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Database systems provide data
concurrency by enabling multiple users to access the same data
without compromising data consistency. Data consistency means that
each user sees a consistent view of the data, including the visible
changes made by the users? own transactions, as well as the
transactions of other users. Oracle automatically supplies a query
with read-consistent data, so that all data that the query sees
comes from a single point in time (statement-level read
Optionally, Oracle can provide
read consistency to all queries in a transaction (transaction-level
read consistency). Oracle maintains undo records to manage such
consistent views. The undo segments contain the old data values that
have been changed by uncommitted or recently committed transactions.
In a RAC system, users can
connect with multiple instances to run database queries. Typically,
users will be connected to different nodes but access the same set
of data or data blocks. This situation demands that the data
consistency, formerly confined to a single instance, be effectively
extended to multiple instances. Therefore, buffer cache coherence
from multiple instances must be maintained.
Instances require three main
types of concurrency:
* Concurrent reads on multiple
instances ? When users on two different instances need to read the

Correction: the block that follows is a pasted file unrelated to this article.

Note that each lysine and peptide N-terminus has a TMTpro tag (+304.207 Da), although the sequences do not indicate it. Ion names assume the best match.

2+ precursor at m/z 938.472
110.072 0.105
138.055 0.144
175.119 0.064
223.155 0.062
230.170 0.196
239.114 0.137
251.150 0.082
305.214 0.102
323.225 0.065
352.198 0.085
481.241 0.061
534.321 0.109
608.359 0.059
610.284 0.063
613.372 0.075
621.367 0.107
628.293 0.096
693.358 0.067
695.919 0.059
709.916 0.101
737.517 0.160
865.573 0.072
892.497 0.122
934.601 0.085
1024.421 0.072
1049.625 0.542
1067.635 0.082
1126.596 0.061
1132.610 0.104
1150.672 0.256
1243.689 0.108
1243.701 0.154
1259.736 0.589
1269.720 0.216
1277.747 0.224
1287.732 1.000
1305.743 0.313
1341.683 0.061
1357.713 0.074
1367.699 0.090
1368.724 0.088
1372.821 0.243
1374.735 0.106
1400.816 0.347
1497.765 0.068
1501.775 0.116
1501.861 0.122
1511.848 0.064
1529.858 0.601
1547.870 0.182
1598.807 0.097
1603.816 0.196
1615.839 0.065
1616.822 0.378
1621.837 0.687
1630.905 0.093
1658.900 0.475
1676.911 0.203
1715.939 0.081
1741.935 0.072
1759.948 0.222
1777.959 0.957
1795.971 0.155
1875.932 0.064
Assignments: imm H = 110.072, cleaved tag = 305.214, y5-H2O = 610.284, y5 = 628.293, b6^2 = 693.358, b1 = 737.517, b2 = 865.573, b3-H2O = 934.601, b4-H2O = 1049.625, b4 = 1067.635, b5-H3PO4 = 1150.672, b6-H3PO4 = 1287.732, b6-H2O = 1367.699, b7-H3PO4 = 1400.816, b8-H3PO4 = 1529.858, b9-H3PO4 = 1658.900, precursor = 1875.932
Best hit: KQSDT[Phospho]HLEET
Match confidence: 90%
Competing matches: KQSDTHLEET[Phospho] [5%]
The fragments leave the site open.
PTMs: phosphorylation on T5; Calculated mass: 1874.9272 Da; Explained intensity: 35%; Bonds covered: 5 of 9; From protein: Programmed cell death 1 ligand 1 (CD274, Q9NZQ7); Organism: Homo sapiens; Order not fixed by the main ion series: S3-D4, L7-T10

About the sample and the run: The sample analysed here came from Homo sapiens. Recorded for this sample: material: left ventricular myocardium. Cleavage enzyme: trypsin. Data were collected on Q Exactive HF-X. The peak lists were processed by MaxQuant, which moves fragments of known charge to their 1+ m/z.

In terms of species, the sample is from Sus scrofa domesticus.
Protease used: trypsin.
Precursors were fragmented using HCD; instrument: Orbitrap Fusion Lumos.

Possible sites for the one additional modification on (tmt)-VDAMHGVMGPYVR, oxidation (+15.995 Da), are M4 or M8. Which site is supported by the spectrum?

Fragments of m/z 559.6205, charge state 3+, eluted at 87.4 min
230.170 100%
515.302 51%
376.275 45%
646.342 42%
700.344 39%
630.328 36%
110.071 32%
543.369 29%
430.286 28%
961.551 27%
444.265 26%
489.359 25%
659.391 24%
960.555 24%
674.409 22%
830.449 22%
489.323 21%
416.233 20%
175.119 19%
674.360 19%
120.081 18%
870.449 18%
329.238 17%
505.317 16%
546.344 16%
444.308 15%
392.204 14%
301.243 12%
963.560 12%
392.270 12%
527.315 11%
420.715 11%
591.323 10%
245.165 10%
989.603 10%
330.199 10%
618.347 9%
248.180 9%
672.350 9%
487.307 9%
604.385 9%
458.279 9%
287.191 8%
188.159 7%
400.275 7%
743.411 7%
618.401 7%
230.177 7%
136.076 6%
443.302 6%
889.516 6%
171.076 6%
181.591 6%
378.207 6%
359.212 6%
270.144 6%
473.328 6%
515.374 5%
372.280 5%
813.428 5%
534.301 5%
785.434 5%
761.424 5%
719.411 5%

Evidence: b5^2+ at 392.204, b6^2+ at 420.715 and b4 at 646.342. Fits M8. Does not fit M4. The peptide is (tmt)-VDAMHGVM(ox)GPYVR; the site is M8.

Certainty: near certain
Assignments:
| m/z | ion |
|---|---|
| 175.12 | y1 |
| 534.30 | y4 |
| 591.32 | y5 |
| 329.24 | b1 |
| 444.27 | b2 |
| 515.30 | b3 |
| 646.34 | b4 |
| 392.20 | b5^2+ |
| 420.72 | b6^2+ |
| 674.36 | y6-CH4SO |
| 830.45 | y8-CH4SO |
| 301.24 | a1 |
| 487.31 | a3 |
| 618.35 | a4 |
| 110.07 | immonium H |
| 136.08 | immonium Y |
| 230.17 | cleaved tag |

same set of blocks.
* Concurrent reads and writes on
different instances - A user intends to read a data block that was
recently modified, and the read can be for the current version of
the block or for a read-consistent previous version.
* Concurrent writes on different
instances ? When the same set of data blocks are modified by
different users on different instances.
Whether the database is a
single-instance stand-alone system or a multi-instance RAC system,
maintaining data consistency is a fundamental requirement. If data
blocks are already available in the local buffer cache, then they
are immediately available for user processes. And, if they are
available in another instance within the cluster, they will be
transferred into the local buffer cache.
Maintaining the consistency of
data blocks in the buffer caches of multiple instances is called
cache coherency. The Global Cache Service (GCS), implemented by a
set of Oracle processes requires an instance to acquire cluster-wide
data before a block can be modified or read. In this way, cache
coherency is ensured and maintained. This resource can be explained
in terms of enqueue and/or lock.
GCS synchronizes global cache
access, allowing only one instance at a time to modify the block.
Thus, cache coherency is maintained in the RAC system by
coordinating buffer caches located on separate instances. GCS
ensures that the data blocks cached in different cache buffers are
maintained globally. That is why some people prefer to call cache
fusion a diskless cache coherency mechanism. This is true in a
sense, because the previous Oracle parallel server version (OPS)
utilized forced disk writes to maintain cache coherency.
Global Cache Service (GCS)
GCS is the main controlling
process for cache fusion. It tracks the location and status (mode
and role) of the data blocks, as well as the access privileges of
the various instances. GCS guarantees data integrity by employing
global access levels. It maintains block modes for data blocks in
the global role. It is also responsible for block transfers between
instances. As shown in Figure 7.2, upon a request from an instance,